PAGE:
In conjunction with Gandhi, Jawaharlal Nehru, Maulana Abu al-Kalam Azad, and other members of the Congress, Baacha Khan has publicly criticized and scoffed at the Rowlatt Bills, an instrument of servitude, in his public speeches, and stiffed up resistance. Besides, he played a remarkable role in ‘the Khilafat Movement’ (1919-1922) and ‘the Civil Disobedience Movement’, ever since its commencement in 1930 by Mohandas Gandhi. He introduced the cult of ‘Charkha’ (a tool used for making cloth) and enjoined upon Pakhtoons to use and promote local industry. He also urged them to return the coveted British medals, withdraw from British universities, and stop practicing in British courts. That was meant to give political shock to the British administration and keep alive the flickering flame of change alive in the hearts and minds of people that would ultimately result in to the emancipation from alien, unjust regime. In retrospect, he was thrown behind bars time and again, compelling him to give up his non-violent march against the empire on which sun never falls. Unmoved by periodical confinements and incarcerations, he leaped ahead, embracing multitudes of volunteers, to conjecture with peace and freedom.

Badshah Khan actively participated in the subcontinent liberation movement on the platform of the All-India National Congress, as a proactive member of the congress. He was the protagonist of a united India, and opposed the creation of two sovereign states on the premise of ideological differences. For him religion are the codes of peaceful and harmonious human conduct in society, therefore all the religions are the same whether it is Islam, Judaism, Hinduism, or Christianity. “The fundamental principles of religions are the same”, Baacha Khan says, “though details differ because each faith takes the colour and flavour of the soil from which it springs. I cannot contemplate a time when there will be one religion for the whole of the world.” Ever since the creation of Pakistan, he was targeted and criticized as pro-Indian for his commitment to united-India and Hindu-Muslim unity, and opposition to the bisecting of India on the basis of two-nation theory by the Muslim League leaders and the aspirants of a separate homeland for Muslims of India. He thought that the rights of Pakhtoons could best be secured and respected in a decentralized India than in a centralized Pakistan. Therefore, he started a movement demanding an autonomous region for Pakhtoons, to be named as Paskhtunistan. The Government of Pakistan banned the Khidmatgar Movement and apprehended him and his camp-followers, most of them fled across into Afghanistan, while others were imprisoned. Baacha Khan, whatsoever, continued his work.

Baacha Khan was nevertheless a great Pakhtoon reformer of the 20th century. He was a great advocate of social equality and was ambivalent to discrimination that perpetrates in society either in terms of gender bias, economic status, color or race, profession or religion. Education, to him, was instrumental to overcome and eradicate social ills, irrespective of its colors and shades, and to uplift the social stature of the depressed classes and women. Therefore, he associated himself with another Pakhtoon leader, Haji Sahib Turangzai, pioneer of national education in the province. With his support a National School in Utmanzai was established, and tried to establish its branches all over the province.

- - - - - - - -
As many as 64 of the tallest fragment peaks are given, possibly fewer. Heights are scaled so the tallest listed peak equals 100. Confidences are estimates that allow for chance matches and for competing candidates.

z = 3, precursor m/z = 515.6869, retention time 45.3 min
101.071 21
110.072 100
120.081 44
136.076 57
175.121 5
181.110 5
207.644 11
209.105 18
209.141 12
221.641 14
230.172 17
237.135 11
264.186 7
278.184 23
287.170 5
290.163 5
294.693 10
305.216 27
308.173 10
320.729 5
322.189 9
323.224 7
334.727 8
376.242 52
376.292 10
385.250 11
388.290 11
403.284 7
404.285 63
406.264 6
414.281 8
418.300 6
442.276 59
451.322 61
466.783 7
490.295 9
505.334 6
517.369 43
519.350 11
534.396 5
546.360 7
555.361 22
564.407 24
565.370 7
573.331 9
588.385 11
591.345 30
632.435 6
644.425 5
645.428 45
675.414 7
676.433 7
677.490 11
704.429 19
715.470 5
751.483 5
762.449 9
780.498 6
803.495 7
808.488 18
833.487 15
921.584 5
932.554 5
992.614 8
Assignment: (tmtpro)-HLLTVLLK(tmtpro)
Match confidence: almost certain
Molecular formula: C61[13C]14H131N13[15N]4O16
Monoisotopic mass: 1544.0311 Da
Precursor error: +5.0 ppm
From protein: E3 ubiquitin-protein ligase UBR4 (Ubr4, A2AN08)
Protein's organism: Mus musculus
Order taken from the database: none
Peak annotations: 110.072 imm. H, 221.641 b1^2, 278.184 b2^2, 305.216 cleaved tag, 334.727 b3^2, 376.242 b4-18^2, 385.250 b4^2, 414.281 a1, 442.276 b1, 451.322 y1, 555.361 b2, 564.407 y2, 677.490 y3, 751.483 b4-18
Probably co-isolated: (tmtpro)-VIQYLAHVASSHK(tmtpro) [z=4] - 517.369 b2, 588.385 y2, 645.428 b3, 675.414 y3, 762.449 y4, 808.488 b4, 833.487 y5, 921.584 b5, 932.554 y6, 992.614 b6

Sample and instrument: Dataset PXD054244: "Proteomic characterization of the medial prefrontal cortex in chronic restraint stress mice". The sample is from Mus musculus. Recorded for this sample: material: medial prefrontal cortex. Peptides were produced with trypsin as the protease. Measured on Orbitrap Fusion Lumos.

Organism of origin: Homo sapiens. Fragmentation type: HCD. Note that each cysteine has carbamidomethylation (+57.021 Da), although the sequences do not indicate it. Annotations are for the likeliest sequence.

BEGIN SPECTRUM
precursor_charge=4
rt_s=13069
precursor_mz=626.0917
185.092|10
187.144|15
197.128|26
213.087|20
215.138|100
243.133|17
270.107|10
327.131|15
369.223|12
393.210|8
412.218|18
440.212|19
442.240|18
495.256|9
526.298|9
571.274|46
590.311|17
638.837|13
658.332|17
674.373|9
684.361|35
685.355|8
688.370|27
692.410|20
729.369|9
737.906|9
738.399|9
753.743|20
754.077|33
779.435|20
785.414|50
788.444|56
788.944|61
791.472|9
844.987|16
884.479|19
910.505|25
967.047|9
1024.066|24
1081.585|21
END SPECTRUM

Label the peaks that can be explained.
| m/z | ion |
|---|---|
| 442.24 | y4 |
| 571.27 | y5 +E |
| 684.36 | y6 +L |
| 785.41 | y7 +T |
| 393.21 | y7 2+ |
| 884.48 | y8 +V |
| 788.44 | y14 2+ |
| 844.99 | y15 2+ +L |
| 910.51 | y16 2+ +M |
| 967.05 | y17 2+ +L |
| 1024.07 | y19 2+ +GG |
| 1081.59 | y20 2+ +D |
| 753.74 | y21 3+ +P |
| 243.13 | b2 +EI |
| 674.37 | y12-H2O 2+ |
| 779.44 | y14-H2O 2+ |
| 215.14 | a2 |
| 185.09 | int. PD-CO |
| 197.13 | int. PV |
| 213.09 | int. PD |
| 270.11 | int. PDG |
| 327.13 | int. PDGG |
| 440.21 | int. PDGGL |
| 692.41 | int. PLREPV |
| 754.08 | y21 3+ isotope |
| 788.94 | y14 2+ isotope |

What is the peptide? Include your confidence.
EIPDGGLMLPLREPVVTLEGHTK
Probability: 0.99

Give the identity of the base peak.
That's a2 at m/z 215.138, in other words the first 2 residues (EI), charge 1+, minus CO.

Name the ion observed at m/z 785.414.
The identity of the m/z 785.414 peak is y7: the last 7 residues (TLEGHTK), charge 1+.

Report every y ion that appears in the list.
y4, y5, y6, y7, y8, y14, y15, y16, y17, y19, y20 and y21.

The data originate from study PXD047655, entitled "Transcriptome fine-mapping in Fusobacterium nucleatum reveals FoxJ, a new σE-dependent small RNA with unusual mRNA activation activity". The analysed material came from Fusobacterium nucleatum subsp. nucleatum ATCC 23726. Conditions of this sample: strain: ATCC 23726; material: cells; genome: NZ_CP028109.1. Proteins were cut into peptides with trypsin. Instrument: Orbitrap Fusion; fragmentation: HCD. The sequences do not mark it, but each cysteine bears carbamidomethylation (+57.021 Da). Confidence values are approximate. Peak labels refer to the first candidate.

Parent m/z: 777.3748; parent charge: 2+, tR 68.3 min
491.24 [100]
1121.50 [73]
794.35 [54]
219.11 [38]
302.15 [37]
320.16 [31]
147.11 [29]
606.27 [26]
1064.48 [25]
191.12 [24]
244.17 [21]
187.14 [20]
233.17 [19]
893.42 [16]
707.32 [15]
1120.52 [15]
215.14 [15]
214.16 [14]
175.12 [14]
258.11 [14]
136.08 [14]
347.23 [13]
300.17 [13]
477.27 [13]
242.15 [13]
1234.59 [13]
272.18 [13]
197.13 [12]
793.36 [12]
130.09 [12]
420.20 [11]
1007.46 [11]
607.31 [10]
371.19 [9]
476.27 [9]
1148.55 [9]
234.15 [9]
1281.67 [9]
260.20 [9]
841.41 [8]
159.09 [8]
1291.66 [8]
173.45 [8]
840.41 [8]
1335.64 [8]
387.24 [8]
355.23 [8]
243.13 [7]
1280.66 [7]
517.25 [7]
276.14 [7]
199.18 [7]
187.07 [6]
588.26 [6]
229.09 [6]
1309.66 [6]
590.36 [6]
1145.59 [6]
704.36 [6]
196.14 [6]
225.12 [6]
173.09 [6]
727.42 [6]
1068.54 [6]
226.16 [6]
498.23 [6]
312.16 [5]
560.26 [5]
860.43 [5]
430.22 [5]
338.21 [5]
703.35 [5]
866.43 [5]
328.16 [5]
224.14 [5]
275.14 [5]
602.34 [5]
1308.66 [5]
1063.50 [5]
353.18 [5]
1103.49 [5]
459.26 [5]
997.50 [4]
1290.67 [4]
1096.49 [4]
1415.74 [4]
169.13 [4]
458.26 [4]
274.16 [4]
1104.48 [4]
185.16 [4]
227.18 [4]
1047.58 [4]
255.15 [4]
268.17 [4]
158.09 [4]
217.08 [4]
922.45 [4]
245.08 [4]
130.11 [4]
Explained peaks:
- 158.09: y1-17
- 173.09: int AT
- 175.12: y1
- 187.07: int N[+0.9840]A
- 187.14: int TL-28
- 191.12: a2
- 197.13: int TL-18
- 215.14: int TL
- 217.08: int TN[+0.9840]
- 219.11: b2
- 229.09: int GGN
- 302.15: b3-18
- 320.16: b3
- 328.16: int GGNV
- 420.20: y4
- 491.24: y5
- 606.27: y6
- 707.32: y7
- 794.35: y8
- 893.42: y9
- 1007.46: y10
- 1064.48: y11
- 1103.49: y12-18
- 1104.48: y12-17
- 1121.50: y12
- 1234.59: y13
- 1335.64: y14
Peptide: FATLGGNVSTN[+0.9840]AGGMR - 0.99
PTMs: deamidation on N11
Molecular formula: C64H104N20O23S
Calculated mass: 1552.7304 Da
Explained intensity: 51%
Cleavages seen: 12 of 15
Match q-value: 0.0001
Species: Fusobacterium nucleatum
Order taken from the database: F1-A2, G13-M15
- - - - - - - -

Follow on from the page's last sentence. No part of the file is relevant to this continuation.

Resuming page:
However, he did not ignore the press. He started a monthly journal in Pashto, the Pakhtoon, in 1928; but it was closed down in 1930. The journal was revived the following year, but had not functioned for long. It was introduced as Das Roza in April 1938, again suspended in 1941. It made its appearance again in 1945, as a weekly, but was closed down after two years.

Bacha Khan was a close associate, intimate companion, and unswerving admirer of Mohandas Gandhi, for his ideals were starkly parallel to those of Gandhi-‘Love Your Enemy’. The only difference was that Gandhi has taken inspiration from Bhagavad-Gita, the Bible, and the writings of Thoreau and Tolstoy, while Baacha Khan jeweled his philosophy with the injunctions of Quran-faith (yakeen), action (amal) and love (mohabbat). Whereupon, he was called as ‘the Frontier Gandhi.’ But he was more than that, for he was a devoted practitioner of nonviolence and social reform. He worked voraciously to spread his ideals in the region, eluding at least two assassination attempts and surviving three decades in prison, but he remained committed to nonviolence through out his life (98 years).

Fakhr-e-Afghan, Abdul Ghaffar Khan, is a symbol of pride for Pakhtoon and those who adhere to the doctrine of non-violence and peace, died on 18th of January, 1988. He was laid to rest in Jalalabad (Afghanistan), as per his will, on 20th January. Millions of followers and admirers attend his funeral. Two remarkable and landmark events took place: one was the visit of Rajeev Gandhi, Prime Minster of India, and, second was the cease fire in Afghanistan. No doubt, he is no more with us but he will be remembered for his meritorious services and services and sacrifices.

It is no denying the fact that the life and struggle of Baacha Khan was an epoch making. For it turned the course and contents of Pakhtoon history, replete with feuds and vendettas, through his philosophy of life and politics, emphasizing universal peace and nonviolence, forbearance and patience. Peace not afar, if we vow to the philosophy of Baacha Khan that is: “I shall never use violence. I shall not retaliate or take revenge, and shall forgive anyone who indulges in oppression and excesses against me.”